Dreaming of Turandot

Dreaming of Turandot

A new production of Turandot is being staged at La Scala for the centennial of Puccini with staging by Davide Livermore, whose thinking focuses on the archetypes that the characters in this fairy tale represent

davide livermore prova turandot

The first Puccini staged by Davide Livermore at La Scala was the inaugural Tosca in 2019. The dramatic brutality of that staging between realistic and dreamy paid homage to one of the earliest masterpieces of modernity (the premiere date, Jan. 14, 1900, is symbolic). Five years later, we have Turandot, the ultimate masterpiece of not just Puccini but melodrama in general, "almost the Requiem of a genre," according to the director, which takes us to the remote time of fairy tales in which it is however difficult to recognize oneself. In both cases, the protagonist-idol is Anna Netrebko.

MATTIA PALMA Your personal history with Turandot certainly does not begin with this production.

DAVIDE LIVERMORE We must go back to my childhood, when I came across what was, to me, the most beautiful Turandot of all time: Nilsson, Corelli, Scotto at the Rome Opera conducted by Molinari Pradelli. I would almost secretly lock myself in my room and put the record in my 1960 Sagittarius model Lesaphon. And I would sing all the roles, especially that of Liù, partly because it was perfect for my tessitura at the time, and partly because Ms. Scotto's holding of the notes seemed like a gift to humanity. The others were always a little puzzled, saying that yes, the music was beautiful, but you couldn't understand a word of it, and I wondered how they could think such a thing of Corelli and other artists of that unattainable level....

MP But you have also sung in Turandot.

DL I have done both Pong and Pang. I am very attached to an experience I had at the Regio di Torino in 1997. John Mauceri was conducting, Alessandra Marc was Turandot and Keith Olsen Calaf. José Fardilha was Ping, a magnificent singer who later became Sara Mingardo's partner. I remember a Mamma Agata from him in Donizetti's Convenienze ed inconvenienze teatrali that was of rare enjoyment. Pong, on the other hand, was played by Alessandro Cosentini, a very dear person who has unfortunately been gone for many years now. I played Pang. There were some memorable episodes. During a break, the cover of Turandot came and scolded us, saying we were not doing enough theatre, whereas masks are theatre. However, when the stage manager, Vittorio Borrelli, resumed the rehearsal, she began her "Straniero ascolta" by pointing into the void, not realizing that Calaf was right behind her. It was a hilarious moment; we almost couldn't go on. But aside from these funny moments, I was impressed by Zhang Yimou's magnificent performance, which I have often heard dismissed as a "Chinese restaurant." Instead, it was there that I learned something that I still think is fundamental: rigor. You can put a lot of things into a show, but only if you are able to organize them can you offer a coherent, ethical idea, I am inclined to say.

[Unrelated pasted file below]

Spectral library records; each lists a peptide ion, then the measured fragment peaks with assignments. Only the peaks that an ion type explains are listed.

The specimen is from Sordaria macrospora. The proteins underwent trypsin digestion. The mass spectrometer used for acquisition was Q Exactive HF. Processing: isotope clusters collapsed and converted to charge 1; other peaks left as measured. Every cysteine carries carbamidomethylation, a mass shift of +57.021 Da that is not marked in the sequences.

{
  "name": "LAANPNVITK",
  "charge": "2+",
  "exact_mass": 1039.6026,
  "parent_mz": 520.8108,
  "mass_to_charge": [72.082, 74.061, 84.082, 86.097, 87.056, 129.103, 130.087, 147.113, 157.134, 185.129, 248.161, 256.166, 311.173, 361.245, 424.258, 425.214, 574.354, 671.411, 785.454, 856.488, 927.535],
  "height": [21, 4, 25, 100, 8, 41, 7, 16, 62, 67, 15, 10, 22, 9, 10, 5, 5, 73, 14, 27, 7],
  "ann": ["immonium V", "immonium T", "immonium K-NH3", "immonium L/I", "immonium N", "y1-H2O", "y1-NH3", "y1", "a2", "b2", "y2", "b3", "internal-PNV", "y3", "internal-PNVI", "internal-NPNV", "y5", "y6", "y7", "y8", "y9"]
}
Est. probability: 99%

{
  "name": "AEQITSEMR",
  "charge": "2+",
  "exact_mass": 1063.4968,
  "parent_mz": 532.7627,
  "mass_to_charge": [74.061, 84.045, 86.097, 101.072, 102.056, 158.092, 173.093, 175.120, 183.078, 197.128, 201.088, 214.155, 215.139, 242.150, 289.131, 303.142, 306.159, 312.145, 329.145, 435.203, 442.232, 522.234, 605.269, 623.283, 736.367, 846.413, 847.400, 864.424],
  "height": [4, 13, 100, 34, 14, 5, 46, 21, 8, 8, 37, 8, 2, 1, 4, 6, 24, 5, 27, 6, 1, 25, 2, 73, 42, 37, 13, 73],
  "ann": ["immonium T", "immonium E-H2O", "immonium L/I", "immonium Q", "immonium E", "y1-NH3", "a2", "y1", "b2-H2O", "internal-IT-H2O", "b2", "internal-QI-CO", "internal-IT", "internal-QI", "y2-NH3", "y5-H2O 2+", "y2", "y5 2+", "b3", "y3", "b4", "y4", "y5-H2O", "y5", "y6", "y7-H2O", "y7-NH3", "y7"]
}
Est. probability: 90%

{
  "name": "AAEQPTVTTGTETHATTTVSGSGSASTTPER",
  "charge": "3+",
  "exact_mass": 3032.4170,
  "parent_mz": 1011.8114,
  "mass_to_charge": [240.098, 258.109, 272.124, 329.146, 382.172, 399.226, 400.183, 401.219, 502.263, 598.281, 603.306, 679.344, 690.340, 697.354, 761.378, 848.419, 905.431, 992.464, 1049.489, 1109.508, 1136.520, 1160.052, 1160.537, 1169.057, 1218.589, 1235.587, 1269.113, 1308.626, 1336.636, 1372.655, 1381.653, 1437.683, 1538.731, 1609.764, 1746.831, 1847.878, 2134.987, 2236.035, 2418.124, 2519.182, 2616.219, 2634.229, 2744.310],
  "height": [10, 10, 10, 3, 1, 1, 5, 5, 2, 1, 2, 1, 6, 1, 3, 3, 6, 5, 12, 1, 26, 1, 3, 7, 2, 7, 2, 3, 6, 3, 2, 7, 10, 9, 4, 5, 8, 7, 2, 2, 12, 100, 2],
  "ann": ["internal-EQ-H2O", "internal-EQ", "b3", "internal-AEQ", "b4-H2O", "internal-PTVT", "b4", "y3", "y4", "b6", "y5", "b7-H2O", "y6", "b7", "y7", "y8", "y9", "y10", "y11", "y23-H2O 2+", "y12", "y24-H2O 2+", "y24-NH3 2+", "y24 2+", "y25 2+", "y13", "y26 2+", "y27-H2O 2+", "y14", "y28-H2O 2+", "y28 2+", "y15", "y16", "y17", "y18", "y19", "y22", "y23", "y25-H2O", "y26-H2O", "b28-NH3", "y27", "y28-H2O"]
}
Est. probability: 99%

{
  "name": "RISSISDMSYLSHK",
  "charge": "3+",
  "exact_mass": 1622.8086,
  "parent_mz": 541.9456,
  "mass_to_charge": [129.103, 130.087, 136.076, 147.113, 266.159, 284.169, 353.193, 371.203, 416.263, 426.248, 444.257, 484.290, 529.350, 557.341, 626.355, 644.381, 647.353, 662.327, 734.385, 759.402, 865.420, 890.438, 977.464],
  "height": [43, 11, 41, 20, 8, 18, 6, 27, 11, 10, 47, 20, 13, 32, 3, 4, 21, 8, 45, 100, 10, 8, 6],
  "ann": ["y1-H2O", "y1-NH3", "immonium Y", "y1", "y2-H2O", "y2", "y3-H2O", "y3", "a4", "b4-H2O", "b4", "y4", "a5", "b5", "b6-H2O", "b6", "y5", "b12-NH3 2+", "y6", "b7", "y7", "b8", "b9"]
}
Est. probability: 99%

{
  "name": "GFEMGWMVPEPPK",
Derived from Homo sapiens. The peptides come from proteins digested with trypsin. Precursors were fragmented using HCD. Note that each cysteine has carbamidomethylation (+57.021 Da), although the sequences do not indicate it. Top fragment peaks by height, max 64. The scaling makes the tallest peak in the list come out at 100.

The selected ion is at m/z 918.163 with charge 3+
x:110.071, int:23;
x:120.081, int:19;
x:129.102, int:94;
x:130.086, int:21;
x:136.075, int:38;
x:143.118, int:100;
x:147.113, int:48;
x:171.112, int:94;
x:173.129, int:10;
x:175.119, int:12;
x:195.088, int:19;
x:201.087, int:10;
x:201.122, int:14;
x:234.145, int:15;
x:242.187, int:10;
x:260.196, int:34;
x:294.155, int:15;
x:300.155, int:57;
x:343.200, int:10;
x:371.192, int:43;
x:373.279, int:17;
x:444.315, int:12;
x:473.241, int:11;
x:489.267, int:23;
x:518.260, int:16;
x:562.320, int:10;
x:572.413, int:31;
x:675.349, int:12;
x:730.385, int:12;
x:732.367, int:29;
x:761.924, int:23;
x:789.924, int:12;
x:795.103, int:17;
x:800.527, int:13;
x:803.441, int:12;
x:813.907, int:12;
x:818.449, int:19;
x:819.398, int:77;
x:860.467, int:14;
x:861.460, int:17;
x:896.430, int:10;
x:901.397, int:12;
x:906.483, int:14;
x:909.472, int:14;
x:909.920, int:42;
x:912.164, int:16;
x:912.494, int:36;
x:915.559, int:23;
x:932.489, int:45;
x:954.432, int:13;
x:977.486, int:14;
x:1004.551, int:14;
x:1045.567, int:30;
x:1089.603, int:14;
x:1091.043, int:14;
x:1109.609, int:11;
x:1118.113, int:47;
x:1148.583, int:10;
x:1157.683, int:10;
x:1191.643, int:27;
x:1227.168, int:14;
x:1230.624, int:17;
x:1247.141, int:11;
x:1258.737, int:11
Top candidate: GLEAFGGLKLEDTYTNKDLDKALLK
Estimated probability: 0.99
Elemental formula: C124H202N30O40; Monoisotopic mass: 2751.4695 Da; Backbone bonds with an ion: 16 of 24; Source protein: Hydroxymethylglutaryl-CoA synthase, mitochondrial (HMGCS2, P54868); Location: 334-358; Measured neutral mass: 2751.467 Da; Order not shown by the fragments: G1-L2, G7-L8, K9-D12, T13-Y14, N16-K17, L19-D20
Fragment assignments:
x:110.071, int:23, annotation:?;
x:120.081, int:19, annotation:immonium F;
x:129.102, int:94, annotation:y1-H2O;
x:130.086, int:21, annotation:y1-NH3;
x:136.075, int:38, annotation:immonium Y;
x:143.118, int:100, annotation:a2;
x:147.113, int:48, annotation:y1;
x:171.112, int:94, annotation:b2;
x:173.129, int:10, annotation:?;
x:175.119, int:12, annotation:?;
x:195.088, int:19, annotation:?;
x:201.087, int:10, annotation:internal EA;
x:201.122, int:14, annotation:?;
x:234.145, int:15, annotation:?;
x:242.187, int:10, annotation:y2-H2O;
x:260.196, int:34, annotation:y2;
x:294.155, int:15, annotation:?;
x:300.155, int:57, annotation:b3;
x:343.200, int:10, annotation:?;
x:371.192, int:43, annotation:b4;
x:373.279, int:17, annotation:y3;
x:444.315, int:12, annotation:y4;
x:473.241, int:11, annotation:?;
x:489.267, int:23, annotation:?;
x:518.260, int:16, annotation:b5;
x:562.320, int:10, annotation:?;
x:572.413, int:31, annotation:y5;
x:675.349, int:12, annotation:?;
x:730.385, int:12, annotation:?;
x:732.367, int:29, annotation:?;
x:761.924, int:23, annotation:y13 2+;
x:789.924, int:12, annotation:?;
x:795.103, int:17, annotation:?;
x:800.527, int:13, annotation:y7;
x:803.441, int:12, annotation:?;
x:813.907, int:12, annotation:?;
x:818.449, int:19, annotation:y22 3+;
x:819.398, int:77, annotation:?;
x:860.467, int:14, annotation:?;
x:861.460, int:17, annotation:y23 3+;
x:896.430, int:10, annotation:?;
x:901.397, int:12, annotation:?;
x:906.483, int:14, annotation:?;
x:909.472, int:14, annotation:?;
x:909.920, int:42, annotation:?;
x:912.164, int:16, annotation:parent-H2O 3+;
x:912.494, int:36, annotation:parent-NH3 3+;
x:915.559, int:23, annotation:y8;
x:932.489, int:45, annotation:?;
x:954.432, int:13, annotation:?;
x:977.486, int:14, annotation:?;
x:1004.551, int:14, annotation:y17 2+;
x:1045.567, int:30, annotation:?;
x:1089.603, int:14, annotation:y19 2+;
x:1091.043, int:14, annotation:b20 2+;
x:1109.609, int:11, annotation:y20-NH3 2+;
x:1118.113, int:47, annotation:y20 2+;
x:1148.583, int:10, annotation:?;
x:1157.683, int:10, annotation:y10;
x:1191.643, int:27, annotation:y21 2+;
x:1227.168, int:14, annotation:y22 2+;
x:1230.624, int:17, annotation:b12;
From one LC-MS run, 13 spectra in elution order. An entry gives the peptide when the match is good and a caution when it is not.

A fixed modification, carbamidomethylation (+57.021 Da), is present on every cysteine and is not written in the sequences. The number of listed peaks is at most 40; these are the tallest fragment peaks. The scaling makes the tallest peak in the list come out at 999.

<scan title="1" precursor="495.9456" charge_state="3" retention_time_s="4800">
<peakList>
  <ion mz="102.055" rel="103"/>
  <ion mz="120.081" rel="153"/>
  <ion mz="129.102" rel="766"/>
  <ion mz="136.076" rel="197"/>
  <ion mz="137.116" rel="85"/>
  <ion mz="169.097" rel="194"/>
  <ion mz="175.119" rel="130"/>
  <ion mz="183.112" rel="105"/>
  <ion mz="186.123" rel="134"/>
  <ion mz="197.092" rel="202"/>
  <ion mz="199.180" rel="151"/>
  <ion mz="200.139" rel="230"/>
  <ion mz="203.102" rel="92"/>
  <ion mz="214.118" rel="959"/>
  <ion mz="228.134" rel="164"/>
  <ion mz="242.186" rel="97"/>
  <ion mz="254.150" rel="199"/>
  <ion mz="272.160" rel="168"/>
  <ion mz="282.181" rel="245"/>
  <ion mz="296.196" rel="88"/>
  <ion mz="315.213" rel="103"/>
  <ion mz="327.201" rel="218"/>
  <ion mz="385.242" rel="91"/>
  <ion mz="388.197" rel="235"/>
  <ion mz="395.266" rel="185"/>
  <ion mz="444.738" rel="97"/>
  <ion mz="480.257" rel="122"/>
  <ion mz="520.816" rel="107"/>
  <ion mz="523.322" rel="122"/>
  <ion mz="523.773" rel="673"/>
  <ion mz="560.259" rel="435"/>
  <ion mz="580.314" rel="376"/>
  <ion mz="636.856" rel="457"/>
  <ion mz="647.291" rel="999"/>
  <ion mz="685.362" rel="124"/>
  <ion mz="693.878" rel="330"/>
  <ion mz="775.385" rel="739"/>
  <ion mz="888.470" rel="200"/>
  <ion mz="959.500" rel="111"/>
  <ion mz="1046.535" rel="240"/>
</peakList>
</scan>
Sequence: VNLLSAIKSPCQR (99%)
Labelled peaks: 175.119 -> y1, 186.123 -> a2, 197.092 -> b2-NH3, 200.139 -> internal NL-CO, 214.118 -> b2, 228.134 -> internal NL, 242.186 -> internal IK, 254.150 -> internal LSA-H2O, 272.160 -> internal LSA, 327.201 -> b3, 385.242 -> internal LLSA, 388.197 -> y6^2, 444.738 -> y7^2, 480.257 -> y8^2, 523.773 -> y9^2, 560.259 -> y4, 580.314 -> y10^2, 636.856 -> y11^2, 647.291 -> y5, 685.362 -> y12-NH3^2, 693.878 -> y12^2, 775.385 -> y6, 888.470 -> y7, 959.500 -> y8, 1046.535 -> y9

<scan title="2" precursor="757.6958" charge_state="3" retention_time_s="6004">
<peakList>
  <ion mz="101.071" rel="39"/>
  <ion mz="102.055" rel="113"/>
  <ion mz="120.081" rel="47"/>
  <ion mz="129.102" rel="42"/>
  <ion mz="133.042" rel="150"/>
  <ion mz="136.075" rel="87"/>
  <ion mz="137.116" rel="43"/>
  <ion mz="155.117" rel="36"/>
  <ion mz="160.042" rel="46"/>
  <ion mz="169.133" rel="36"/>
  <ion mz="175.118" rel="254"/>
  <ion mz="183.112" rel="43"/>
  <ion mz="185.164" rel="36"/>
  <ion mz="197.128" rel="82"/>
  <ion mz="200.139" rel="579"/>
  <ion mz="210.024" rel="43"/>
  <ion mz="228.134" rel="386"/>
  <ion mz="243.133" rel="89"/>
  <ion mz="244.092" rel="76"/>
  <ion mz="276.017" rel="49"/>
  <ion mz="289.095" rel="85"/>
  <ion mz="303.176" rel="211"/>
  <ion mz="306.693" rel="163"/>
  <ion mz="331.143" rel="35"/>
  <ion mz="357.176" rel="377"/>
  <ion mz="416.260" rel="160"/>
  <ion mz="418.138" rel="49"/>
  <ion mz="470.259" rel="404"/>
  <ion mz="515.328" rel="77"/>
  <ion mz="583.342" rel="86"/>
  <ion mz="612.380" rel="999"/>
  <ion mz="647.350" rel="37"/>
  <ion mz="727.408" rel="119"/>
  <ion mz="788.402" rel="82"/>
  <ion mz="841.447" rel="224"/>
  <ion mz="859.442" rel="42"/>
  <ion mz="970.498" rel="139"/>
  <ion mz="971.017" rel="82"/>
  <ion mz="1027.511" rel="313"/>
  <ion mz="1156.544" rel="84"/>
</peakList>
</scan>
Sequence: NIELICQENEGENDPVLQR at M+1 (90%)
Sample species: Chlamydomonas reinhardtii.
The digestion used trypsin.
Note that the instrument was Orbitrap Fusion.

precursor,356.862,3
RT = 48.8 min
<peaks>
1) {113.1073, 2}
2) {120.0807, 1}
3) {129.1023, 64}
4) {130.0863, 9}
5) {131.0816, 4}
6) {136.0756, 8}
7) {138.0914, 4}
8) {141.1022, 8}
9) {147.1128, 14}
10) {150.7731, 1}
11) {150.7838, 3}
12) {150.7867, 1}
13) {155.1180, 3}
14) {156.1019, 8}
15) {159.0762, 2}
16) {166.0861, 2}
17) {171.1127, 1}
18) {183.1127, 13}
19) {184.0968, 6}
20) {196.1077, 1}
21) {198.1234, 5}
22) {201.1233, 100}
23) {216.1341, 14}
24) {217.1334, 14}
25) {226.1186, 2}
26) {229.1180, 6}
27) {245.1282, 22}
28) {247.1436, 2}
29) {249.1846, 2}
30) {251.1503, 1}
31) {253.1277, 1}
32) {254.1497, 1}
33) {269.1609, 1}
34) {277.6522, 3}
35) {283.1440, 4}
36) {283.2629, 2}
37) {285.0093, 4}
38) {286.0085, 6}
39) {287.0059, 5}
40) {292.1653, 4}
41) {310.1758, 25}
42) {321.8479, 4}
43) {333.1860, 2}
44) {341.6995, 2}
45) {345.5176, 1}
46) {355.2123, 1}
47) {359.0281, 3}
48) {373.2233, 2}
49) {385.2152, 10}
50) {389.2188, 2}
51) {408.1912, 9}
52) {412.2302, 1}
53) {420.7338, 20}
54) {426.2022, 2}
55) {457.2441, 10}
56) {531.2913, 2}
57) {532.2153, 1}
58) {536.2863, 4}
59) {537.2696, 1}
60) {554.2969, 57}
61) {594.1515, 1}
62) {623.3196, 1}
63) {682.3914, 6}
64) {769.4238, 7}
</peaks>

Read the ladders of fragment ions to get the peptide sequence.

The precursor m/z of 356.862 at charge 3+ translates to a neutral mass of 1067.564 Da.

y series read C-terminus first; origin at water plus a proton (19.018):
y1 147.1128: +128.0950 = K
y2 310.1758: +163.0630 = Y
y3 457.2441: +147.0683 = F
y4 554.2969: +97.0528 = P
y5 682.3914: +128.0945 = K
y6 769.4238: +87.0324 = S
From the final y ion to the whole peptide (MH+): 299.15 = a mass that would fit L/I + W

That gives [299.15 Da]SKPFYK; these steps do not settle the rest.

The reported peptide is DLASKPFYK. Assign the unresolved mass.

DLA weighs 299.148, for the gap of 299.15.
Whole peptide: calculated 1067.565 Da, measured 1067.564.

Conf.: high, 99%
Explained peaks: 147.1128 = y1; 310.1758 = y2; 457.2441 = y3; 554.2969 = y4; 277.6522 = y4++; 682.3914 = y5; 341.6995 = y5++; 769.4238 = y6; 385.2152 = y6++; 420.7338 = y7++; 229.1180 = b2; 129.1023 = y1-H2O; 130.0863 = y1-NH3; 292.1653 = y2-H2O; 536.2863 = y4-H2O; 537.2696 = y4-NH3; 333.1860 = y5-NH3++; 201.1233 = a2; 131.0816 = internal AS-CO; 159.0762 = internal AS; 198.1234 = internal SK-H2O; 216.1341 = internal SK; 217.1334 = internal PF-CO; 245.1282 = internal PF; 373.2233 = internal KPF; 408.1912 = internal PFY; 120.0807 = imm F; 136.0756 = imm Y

MP In this production you are searching for an elsewhere. Where do you take us with this fairy tale?

DL From a visual point of view, we are in an invented universe, but with some recognizable features: Chinese prints and other elements that recall an Asian modernity, but at the same time I want something suspended, spiritual, phantasmagoric to be caught. The audience must understand that they are somewhere else right from the movement of the characters, and this can be conveyed in many ways, but above all with the attitude of the body that has nothing to do with mere aping.

I am talking about Aristotelian mimesis, which is always an incorrect imitation — this is the point. It is precisely within this error that the identification of the audience fits, and thus the shift between subject and object. Otherwise, we fall into the narrative, or worse into reality television, where one simply needs to be oneself, renouncing being an artist. In theatre, the accurate and the true never coincide, and we are doing theatre, not Big Brother.

MP Especially in a piece like this, in which one can hardly speak of the verisimilitude of characters.

DL Rather, they are states of consciousness, or rather states of evolution of each of us.